RT-PCR was carried out in reaction volume containing 10 mM deoxynucleoside triphosphate, 2 U PrimeScript™Rtase, 5 U of Taq polymerase (TaKaRa) using the supplied 10× buffer, 1.0 μM each of primers F3 and B3, and template of 1.0 μl of extracted RNA from the samples of HIV-1 infection plasma. According to the following cycling parameters : Initial incubation at 50°C for 30 min for cDNA synthesis, followed by initial PCR activation at 94°C for 5 min and then 28 cycles of 94°C for 30 s, 55 C for 30 s and 72 C for 1 min, then final elongation for 5 min at 72 C. RT-PCR was carried out by using the Gene Amplification PCR system TC-XP-A (Bioer technology). RT-PCR products were subjected to electrophoresis on a 2% agarose gel.
Sensitivity of the RT-LAMP assay relative to RT-PCR for the detection of HIV-1 International Standard
The sensitivity of the RT-LAMP assay vs. RT-PCR for the detection of HIV-1 was determined using serial dilutions of WHO HIV-1 International Standard RNA template.
Detection of HIV-1 in clinical samples by RT-LAMP and RT-PCR
A total of 171 samples were tested in this study, among 18 HIV-1 positive samples by Western Blot confirmed and 153 serum specimens from healthy blood donors screened by ELISA kits previously. RNA was extracted from each sample (see Section 2.2) and was used as a template for RT-LAMP and RT-PCR.
| ~ Results|| |
Optimization of the conditions of RT-LAMP assay
In order to determine the optimal conditions of RT-LAMP assays, RNA from HIV-1 infected plasma was used as target template. The specific amplification generated many ladder-like pattern bands on agarose gel due to its characteristic structure. There was no amplification of the negative control.
RT-LAMP assays were under isothermal condition between 59°C and 65°C. No significant difference were observed, however, the LAMP product amplified at 63°C showed slightly larger amount of DNA when compared to other temperatures (data not shown), which was consistent with studies previously. Reaction times of RT-LAMP assays were varied in 15 min, 30 min, 45 min, 60 min, 75 min, 90 min, 105 min and 120 min, under 63°C. Without loop primers, amplification products could not be observed until 60 min. While with loop primers, the amplification was initially detected at 30 min, and reached maximal at 45 min. There was no difference in amplification pattern using the additional primers. RT-LAMP assays were performed with omission of one or two of the primers, under 63°C for 60 min. However, no amplification could be observed in the absence of FIP, BIP, F3 or B3 primer. For each of the primers plays an indispensable role in auto-cycling strand placement and forming the loop out structure. 
The results of the RT-LAMP reaction were determined easily and quickly by visual inspection without magnification or staining. If the positive reaction product is present, the SYBR Green I dye inserts into the double-stranded DNA after the reaction, and the product turns green; otherwise, the dye does not insert into the double-stranded DNA and the tube remains blue [Figure 1]. These observations agreed with gel electrophoresis results.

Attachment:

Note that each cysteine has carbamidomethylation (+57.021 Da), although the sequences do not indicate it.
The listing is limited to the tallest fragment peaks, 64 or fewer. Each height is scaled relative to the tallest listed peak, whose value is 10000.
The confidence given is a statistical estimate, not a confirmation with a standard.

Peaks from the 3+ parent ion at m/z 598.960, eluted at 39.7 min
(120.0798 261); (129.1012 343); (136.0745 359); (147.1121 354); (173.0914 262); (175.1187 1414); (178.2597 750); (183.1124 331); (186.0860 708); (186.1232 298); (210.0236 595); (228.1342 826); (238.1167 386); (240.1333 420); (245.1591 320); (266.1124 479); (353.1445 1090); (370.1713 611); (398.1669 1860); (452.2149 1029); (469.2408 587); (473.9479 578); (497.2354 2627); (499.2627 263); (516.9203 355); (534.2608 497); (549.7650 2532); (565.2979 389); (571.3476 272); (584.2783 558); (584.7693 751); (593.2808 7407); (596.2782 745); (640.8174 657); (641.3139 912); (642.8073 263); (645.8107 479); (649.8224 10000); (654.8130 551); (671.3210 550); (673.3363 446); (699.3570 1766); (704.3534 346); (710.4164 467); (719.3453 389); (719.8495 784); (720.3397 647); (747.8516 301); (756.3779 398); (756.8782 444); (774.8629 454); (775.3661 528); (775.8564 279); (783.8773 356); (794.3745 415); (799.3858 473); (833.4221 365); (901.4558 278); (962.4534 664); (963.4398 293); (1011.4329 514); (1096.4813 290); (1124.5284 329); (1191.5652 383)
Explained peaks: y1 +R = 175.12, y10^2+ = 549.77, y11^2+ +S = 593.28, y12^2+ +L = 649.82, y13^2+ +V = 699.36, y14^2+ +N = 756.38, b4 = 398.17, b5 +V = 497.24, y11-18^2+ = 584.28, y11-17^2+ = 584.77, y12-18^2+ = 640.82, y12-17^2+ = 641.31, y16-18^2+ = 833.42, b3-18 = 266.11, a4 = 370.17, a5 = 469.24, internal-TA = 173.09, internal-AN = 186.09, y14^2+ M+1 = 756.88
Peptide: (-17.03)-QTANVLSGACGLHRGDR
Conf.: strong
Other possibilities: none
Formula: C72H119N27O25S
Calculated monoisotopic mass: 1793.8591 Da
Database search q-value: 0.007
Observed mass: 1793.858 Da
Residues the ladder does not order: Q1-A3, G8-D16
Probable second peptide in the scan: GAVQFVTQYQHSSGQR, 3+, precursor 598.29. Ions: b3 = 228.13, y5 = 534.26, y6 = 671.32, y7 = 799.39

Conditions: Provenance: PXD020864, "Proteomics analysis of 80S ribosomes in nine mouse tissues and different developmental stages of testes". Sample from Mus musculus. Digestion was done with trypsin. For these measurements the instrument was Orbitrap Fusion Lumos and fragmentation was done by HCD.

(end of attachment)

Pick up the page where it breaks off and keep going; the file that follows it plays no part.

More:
|Figure 1: Detection of HIV-1 by RT-LAMP. Detection of the RTLAMP products was confirmed by visual inspection with 2% agarose gel electrophoresis (a) and SYBR Green І (b), (a) 1, positive reaction ; 2, negative reaction, (b) 1, positive reaction ; 2, negative reaction|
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Optimal amplification of HIV-1 RNA was achieved by incubation of F3, B3, FIP, BIP, LF, LB primers, 8 U of Bst DNA polymerase and 1 U of AMV reverse transcriptase enzyme with the target RNA at 63°C for 45 min.
Sensitivity and specificity of RT-LAMP assays
The WHO HIV-1 International Standard (97/656) 100,000 IU/vial diluted to 6200, 620, 310, 155, 75.5, 38.7 copies/ml was used as template to test the sensitivity of HIV-1 RT-LAMP. The detection limit of RT-LAMP was tested and compared with RT-PCR by using the same templates at identical concentrations and this was done in triplicate at each concentration of templates. Davis  reported that one IU was equivalent to 0.62 genome copies. The reproducible 100% detection limit of the RT-LAMP assay and RT-PCR was 155 copies/ml, 620 copies/ml, respectively, indicating that RT-LAMP was at least 4-fold more sensitive than RT-PCR [Figure 2].
|Figure 2: Sensitivity of RT-LAMP and RT-PCR for the detection of serial dilutions of HIV-1 international standard RNA template. 1, 38.7 copies/ml;2 75.5 copies/ml;3, 155 copies/ml;4, 310 copies/ml;5, 620 copies/ml;6, 6200 copies/ml|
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Evaluation of RT-LAMP assays using clinical samples
To evaluate the clinical sensitivity and specificity of RT-LAMP method, a total of 171 samples (18 HIV-1 confirmed positive samples by western blot and 153 serum specimens from healthy blood donors were collected in our lab) were tested by RT-LAMP and RT-PCR [Table 2]. The overall sensitivities of RT-LAMP were higher than that of RT-PCR.
|Table 2: Detection of HIV-1 in clinical specimens by RTLAMP compared RT-PCR|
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Among 18 HIV-1 positive specimens confirmed by Western Blot previously, all the specimens were also positive by RT-LAMP, but 1 positive specimen was missed by RT-PCR. The detection rate of RT-PCR and RT-LAMP were 18/18 (100%) and 17/18 (94.4%) for the clinical HIV-1 positive specimens in this study, respectively.